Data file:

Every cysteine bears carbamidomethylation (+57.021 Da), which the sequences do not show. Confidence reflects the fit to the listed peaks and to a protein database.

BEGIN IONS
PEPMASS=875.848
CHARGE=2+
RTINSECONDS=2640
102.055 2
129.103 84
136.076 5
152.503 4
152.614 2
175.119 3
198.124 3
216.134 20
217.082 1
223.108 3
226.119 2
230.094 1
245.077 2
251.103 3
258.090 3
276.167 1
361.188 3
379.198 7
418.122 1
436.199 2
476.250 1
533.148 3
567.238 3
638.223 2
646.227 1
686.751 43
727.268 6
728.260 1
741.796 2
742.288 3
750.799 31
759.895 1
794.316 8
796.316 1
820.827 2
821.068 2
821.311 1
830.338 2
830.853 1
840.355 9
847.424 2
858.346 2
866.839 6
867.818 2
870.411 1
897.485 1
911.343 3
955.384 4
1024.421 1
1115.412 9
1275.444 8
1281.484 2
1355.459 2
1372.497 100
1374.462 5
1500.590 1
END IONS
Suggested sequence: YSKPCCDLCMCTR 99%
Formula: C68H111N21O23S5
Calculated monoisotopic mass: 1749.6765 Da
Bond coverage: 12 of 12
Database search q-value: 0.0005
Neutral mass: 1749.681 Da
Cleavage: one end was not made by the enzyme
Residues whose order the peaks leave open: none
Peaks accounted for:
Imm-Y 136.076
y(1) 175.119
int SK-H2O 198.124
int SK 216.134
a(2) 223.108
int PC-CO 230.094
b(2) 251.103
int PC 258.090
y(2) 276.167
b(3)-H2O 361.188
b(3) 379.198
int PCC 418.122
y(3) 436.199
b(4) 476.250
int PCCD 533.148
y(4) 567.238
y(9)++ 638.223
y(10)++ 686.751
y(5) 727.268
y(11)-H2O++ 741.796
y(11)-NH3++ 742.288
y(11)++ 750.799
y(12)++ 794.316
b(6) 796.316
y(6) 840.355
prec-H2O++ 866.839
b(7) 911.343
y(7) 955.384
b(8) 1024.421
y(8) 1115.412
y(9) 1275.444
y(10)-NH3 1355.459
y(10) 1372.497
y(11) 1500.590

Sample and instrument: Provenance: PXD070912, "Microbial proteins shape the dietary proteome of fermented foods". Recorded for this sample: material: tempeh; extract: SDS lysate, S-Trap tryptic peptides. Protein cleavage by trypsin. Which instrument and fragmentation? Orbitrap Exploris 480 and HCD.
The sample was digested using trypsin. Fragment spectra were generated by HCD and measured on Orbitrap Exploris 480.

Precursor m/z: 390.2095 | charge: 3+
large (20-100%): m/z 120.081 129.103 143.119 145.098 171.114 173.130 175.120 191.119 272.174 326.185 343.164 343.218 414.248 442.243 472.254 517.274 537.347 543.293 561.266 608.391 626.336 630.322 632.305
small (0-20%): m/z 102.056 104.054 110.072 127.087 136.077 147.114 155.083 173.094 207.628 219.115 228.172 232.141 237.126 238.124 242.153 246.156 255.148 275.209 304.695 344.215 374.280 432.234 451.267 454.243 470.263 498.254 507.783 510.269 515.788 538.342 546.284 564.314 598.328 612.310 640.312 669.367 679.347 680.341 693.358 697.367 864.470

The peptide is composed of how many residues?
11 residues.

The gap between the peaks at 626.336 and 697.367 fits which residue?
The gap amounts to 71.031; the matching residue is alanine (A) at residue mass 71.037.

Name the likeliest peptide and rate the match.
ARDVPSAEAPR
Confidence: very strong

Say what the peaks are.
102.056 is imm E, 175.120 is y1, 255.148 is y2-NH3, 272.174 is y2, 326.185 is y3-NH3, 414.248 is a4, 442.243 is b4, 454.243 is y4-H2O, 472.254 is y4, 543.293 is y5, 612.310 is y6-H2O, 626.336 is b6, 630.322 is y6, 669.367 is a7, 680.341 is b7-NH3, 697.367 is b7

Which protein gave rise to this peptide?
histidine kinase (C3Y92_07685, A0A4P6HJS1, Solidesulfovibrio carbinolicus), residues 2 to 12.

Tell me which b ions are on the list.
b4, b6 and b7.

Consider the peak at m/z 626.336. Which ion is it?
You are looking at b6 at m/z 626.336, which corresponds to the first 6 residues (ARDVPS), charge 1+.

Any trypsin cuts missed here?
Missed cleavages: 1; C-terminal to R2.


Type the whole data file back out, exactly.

Every cysteine bears carbamidomethylation (+57.021 Da), which the sequences do not show. Confidence reflects the fit to the listed peaks and to a protein database.

BEGIN IONS
PEPMASS=875.848
CHARGE=2+
RTINSECONDS=2640
102.055 2
129.103 84
136.076 5
152.503 4
152.614 2
175.119 3
198.124 3
216.134 20
217.082 1
223.108 3
226.119 2
230.094 1
245.077 2
251.103 3
258.090 3
276.167 1
361.188 3
379.198 7
418.122 1
436.199 2
476.250 1
533.148 3
567.238 3
638.223 2
646.227 1
686.751 43
727.268 6
728.260 1
741.796 2
742.288 3
750.799 31
759.895 1
794.316 8
796.316 1
820.827 2
821.068 2
821.311 1
830.338 2
830.853 1
840.355 9
847.424 2
858.346 2
866.839 6
867.818 2
870.411 1
897.485 1
911.343 3
955.384 4
1024.421 1
1115.412 9
1275.444 8
1281.484 2
1355.459 2
1372.497 100
1374.462 5
1500.590 1
END IONS
Suggested sequence: YSKPCCDLCMCTR 99%
Formula: C68H111N21O23S5
Calculated monoisotopic mass: 1749.6765 Da
Bond coverage: 12 of 12
Database search q-value: 0.0005
Neutral mass: 1749.681 Da
Cleavage: one end was not made by the enzyme
Residues whose order the peaks leave open: none
Peaks accounted for:
Imm-Y 136.076
y(1) 175.119
int SK-H2O 198.124
int SK 216.134
a(2) 223.108
int PC-CO 230.094
b(2) 251.103
int PC 258.090
y(2) 276.167
b(3)-H2O 361.188
b(3) 379.198
int PCC 418.122
y(3) 436.199
b(4) 476.250
int PCCD 533.148
y(4) 567.238
y(9)++ 638.223
y(10)++ 686.751
y(5) 727.268
y(11)-H2O++ 741.796
y(11)-NH3++ 742.288
y(11)++ 750.799
y(12)++ 794.316
b(6) 796.316
y(6) 840.355
prec-H2O++ 866.839
b(7) 911.343
y(7) 955.384
b(8) 1024.421
y(8) 1115.412
y(9) 1275.444
y(10)-NH3 1355.459
y(10) 1372.497
y(11) 1500.590

Sample and instrument: Provenance: PXD070912, "Microbial proteins shape the dietary proteome of fermented foods". Recorded for this sample: material: tempeh; extract: SDS lysate, S-Trap tryptic peptides. Protein cleavage by trypsin. Which instrument and fragmentation? Orbitrap Exploris 480 and HCD.
The sample was digested using trypsin. Fragment spectra were generated by HCD and measured on Orbitrap Exploris 480.

Precursor m/z: 390.2095 | charge: 3+
large (20-100%): m/z 120.081 129.103 143.119 145.098 171.114 173.130 175.120 191.119 272.174 326.185 343.164 343.218 414.248 442.243 472.254 517.274 537.347 543.293 561.266 608.391 626.336 630.322 632.305
small (0-20%): m/z 102.056 104.054 110.072 127.087 136.077 147.114 155.083 173.094 207.628 219.115 228.172 232.141 237.126 238.124 242.153 246.156 255.148 275.209 304.695 344.215 374.280 432.234 451.267 454.243 470.263 498.254 507.783 510.269 515.788 538.342 546.284 564.314 598.328 612.310 640.312 669.367 679.347 680.341 693.358 697.367 864.470

The peptide is composed of how many residues?
11 residues.

The gap between the peaks at 626.336 and 697.367 fits which residue?
The gap amounts to 71.031; the matching residue is alanine (A) at residue mass 71.037.

Name the likeliest peptide and rate the match.
ARDVPSAEAPR
Confidence: very strong

Say what the peaks are.
102.056 is imm E, 175.120 is y1, 255.148 is y2-NH3, 272.174 is y2, 326.185 is y3-NH3, 414.248 is a4, 442.243 is b4, 454.243 is y4-H2O, 472.254 is y4, 543.293 is y5, 612.310 is y6-H2O, 626.336 is b6, 630.322 is y6, 669.367 is a7, 680.341 is b7-NH3, 697.367 is b7

Which protein gave rise to this peptide?
histidine kinase (C3Y92_07685, A0A4P6HJS1, Solidesulfovibrio carbinolicus), residues 2 to 12.

Tell me which b ions are on the list.
b4, b6 and b7.

Consider the peak at m/z 626.336. Which ion is it?
You are looking at b6 at m/z 626.336, which corresponds to the first 6 residues (ARDVPS), charge 1+.

Any trypsin cuts missed here?
Missed cleavages: 1; C-terminal to R2.